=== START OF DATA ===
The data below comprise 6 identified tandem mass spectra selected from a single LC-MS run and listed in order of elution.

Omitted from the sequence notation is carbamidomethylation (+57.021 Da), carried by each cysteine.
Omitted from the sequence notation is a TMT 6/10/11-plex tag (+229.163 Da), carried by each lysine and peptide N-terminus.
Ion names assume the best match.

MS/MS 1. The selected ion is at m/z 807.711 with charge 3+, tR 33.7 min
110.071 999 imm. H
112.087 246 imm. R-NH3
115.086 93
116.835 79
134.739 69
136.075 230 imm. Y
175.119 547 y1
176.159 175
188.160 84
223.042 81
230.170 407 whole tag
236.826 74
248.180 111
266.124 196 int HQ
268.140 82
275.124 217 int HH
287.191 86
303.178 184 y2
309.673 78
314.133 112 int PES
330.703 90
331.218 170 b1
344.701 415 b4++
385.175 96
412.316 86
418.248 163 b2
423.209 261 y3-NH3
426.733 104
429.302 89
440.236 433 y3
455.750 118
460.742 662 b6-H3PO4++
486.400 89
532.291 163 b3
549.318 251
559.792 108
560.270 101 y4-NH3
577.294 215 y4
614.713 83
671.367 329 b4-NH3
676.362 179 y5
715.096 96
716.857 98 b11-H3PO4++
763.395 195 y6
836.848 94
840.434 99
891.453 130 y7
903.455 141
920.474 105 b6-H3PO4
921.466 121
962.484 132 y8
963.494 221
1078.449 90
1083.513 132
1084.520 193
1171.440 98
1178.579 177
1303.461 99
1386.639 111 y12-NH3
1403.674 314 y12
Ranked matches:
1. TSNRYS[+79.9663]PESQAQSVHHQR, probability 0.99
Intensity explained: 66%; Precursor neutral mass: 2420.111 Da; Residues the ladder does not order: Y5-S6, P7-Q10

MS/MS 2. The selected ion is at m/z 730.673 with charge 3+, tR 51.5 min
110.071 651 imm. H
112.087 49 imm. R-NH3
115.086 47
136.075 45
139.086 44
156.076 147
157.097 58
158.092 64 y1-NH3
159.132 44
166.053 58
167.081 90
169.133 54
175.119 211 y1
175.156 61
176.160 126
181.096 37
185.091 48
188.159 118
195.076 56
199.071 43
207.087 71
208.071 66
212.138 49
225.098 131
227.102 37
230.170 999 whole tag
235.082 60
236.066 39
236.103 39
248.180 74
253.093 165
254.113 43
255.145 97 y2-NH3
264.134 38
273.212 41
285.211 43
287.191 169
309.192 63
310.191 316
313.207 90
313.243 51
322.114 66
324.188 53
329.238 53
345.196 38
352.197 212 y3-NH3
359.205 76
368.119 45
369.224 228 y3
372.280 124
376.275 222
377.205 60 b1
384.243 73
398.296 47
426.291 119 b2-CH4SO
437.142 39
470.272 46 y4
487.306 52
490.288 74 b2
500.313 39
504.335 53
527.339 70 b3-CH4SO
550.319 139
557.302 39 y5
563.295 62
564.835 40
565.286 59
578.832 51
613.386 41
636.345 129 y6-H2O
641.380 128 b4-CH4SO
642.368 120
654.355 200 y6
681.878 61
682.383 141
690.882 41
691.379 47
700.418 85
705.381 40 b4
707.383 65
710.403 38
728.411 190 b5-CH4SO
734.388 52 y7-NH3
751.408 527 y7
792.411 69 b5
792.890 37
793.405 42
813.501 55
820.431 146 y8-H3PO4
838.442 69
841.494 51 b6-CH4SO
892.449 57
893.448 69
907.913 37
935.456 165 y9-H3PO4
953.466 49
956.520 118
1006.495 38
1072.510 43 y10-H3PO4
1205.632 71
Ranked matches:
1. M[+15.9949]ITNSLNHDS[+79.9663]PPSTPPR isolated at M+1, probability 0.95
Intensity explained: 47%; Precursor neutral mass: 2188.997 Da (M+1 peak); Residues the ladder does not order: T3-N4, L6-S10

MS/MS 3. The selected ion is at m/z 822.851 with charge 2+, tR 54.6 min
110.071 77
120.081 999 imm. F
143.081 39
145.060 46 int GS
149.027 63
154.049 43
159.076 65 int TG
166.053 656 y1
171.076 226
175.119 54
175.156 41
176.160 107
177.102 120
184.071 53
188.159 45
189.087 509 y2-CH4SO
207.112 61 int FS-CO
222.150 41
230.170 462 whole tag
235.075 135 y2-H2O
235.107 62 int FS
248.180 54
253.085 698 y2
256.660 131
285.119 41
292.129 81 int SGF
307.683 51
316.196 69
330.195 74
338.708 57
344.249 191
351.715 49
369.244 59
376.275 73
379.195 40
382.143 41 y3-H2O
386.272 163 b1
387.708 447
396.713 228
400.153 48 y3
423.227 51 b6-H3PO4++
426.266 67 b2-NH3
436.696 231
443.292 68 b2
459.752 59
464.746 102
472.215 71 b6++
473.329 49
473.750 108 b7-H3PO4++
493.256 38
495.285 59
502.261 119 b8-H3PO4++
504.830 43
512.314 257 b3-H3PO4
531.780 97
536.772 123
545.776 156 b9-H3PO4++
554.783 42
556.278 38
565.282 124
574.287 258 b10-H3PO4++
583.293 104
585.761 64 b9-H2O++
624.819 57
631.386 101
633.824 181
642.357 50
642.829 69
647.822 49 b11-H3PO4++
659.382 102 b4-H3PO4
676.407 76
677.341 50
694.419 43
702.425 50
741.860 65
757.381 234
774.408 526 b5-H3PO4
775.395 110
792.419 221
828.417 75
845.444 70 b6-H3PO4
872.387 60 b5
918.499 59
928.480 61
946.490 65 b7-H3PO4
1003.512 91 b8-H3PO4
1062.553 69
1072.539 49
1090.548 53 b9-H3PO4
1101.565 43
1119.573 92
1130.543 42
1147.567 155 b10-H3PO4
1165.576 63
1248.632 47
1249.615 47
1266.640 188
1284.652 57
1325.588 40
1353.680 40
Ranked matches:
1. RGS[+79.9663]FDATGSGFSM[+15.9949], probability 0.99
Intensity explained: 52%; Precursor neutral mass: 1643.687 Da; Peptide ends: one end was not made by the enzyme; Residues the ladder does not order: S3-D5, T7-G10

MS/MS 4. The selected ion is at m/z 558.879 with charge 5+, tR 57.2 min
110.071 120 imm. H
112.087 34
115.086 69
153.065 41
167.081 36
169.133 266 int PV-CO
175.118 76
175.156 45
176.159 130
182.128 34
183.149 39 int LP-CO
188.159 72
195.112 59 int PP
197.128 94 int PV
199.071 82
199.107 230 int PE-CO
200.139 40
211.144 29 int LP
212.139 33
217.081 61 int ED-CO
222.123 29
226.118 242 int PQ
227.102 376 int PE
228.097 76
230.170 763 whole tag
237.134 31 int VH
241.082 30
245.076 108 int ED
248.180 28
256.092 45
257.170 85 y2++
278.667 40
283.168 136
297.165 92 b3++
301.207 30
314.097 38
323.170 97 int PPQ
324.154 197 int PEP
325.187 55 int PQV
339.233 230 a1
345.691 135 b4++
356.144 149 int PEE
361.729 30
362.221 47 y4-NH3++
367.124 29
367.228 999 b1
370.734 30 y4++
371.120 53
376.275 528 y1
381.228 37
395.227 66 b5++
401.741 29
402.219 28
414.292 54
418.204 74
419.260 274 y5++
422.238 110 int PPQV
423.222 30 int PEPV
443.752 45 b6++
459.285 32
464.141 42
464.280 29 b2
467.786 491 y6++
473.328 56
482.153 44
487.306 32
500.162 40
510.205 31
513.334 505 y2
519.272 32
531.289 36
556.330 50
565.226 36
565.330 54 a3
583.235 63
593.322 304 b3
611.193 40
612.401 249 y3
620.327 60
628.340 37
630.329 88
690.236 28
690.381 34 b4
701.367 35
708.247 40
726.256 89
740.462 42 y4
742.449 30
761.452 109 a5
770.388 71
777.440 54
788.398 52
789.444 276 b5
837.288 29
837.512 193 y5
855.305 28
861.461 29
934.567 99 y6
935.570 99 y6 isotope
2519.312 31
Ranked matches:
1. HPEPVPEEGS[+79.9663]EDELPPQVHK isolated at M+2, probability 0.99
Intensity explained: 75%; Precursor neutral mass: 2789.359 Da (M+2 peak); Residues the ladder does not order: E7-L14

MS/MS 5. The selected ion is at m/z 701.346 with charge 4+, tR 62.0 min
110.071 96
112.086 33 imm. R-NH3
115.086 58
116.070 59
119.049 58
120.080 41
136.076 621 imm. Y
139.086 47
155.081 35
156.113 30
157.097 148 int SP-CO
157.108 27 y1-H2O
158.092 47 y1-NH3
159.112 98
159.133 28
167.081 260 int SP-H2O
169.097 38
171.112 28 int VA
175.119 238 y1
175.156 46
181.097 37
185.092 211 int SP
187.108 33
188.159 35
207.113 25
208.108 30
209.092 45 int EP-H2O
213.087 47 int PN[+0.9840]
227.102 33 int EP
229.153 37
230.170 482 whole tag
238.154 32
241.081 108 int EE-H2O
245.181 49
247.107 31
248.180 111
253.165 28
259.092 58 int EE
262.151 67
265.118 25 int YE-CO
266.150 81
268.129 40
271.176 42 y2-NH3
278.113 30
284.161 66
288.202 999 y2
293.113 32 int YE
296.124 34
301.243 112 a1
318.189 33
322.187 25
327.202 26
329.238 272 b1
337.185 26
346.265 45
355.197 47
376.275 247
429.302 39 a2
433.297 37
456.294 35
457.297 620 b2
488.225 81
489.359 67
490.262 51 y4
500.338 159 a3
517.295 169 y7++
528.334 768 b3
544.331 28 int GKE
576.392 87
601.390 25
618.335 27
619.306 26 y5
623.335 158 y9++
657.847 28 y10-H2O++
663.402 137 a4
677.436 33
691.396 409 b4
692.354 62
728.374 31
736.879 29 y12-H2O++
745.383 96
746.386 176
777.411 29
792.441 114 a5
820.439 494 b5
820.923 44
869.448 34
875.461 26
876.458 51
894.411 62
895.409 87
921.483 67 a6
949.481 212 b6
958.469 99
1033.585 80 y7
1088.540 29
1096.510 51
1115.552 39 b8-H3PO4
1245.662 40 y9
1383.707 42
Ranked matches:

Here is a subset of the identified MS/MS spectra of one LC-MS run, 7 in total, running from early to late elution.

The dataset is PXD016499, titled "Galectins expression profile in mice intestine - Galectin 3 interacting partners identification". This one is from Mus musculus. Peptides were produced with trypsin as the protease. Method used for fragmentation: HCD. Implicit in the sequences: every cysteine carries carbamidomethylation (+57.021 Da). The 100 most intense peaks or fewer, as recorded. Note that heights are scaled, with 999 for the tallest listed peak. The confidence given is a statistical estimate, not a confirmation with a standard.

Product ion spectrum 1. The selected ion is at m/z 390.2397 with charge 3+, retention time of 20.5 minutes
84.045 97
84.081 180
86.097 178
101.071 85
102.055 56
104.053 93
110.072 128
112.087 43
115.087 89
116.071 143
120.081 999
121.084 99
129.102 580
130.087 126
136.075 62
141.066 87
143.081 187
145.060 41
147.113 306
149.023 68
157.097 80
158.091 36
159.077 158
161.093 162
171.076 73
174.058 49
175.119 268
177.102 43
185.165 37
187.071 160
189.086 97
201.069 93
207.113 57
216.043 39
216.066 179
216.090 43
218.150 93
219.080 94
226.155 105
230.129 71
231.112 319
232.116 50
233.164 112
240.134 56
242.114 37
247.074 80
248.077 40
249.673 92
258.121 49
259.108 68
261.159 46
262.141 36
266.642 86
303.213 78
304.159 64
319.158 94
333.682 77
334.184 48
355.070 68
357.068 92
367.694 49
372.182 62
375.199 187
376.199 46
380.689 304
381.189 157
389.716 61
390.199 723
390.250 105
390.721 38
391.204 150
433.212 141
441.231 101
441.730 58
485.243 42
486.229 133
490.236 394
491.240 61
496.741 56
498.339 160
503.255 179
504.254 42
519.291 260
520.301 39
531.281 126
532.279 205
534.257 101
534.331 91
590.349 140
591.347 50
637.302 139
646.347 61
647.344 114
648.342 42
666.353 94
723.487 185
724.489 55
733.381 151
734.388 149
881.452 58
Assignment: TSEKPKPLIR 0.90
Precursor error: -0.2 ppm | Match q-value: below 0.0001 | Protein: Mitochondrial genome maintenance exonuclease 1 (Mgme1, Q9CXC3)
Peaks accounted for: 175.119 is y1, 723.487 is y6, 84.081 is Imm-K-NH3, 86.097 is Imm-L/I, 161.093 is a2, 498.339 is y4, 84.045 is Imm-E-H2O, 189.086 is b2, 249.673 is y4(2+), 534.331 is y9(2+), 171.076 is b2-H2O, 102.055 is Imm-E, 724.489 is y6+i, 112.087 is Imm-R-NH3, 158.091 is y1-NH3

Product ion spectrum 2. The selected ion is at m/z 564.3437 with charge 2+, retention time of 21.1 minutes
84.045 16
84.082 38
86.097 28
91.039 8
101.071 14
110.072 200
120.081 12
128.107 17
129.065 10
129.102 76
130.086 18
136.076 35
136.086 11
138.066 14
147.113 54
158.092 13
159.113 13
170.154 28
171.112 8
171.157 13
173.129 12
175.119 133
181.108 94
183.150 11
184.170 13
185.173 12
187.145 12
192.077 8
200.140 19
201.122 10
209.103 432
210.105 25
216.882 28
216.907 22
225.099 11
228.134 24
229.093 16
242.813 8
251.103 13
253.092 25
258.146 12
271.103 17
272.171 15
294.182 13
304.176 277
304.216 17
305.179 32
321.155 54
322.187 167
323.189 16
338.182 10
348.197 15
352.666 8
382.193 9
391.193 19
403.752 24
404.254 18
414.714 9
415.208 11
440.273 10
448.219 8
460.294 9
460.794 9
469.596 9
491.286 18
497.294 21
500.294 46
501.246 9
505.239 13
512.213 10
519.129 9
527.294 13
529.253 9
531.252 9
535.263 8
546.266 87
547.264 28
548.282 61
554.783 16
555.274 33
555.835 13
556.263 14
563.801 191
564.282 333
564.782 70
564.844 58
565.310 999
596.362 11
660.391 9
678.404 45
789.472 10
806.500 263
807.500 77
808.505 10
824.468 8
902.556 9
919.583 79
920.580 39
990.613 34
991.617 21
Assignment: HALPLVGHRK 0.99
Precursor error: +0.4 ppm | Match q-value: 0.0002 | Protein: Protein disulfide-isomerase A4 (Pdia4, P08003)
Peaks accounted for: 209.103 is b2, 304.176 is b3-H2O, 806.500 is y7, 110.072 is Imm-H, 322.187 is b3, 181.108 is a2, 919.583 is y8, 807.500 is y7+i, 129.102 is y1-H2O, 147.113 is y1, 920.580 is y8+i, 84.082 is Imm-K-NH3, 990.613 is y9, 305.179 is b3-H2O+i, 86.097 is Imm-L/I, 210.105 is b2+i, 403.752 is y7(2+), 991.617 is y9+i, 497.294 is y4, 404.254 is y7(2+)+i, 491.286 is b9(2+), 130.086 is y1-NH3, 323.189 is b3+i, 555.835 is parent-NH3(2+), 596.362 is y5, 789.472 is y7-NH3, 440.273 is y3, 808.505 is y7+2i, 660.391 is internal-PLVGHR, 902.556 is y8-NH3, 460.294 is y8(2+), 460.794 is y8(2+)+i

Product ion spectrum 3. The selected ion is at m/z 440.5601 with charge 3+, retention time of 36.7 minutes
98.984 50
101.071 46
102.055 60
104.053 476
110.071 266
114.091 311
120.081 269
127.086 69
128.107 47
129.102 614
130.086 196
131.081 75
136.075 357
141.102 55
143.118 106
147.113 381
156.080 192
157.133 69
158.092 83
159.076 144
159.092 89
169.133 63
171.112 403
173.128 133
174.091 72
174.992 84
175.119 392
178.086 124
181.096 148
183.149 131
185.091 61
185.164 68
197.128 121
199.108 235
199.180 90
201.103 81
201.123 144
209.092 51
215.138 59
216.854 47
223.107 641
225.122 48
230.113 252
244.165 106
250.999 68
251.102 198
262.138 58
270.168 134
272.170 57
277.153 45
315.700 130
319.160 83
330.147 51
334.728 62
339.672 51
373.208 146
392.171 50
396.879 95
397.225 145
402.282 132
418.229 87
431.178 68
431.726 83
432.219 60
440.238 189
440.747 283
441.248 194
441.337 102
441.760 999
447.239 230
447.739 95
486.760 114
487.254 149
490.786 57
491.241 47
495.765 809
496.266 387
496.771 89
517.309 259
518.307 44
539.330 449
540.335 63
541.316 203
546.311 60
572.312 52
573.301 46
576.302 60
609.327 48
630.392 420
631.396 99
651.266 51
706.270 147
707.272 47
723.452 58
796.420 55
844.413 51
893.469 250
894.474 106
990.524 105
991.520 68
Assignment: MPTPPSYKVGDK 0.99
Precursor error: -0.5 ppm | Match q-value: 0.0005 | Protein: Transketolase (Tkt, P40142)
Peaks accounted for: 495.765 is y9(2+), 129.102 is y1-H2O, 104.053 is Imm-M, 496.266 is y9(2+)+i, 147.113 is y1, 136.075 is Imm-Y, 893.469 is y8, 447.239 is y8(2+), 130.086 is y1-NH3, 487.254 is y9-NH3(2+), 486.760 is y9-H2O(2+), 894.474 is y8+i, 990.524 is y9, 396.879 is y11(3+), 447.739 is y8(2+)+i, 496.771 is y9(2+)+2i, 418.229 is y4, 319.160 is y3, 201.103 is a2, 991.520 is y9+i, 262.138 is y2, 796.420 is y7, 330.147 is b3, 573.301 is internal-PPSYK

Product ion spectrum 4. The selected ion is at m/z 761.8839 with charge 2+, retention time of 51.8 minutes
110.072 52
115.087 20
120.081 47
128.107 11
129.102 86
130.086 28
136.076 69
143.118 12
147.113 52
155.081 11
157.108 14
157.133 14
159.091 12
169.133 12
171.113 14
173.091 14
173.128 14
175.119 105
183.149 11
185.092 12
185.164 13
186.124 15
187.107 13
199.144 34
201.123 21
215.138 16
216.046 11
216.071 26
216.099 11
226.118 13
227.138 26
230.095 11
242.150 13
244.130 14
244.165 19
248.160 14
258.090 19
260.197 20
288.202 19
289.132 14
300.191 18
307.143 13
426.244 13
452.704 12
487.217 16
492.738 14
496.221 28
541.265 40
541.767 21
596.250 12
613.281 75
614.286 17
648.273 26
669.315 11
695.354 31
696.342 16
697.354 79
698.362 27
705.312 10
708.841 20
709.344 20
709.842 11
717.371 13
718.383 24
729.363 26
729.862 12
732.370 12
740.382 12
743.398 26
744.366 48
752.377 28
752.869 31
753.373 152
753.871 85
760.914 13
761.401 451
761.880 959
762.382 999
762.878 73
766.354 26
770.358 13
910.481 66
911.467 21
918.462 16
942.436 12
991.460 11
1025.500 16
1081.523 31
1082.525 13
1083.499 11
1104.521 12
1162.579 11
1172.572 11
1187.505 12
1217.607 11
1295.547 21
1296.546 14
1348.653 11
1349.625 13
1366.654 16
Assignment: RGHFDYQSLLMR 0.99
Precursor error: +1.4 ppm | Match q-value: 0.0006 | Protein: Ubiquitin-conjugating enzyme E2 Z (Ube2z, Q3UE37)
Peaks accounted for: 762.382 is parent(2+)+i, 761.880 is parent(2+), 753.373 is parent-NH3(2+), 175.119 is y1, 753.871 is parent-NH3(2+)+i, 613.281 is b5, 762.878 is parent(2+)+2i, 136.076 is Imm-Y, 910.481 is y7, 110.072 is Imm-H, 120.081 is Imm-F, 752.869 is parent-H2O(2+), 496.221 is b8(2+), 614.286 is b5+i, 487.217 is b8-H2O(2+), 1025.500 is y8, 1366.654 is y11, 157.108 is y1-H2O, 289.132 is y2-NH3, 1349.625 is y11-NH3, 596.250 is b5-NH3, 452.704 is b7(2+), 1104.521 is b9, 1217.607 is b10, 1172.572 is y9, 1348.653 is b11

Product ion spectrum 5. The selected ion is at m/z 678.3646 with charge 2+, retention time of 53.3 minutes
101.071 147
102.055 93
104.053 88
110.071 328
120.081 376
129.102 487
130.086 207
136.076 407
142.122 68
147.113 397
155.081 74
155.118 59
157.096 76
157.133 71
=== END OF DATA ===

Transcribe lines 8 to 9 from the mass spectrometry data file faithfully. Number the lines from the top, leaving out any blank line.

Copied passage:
115.086 93
116.835 79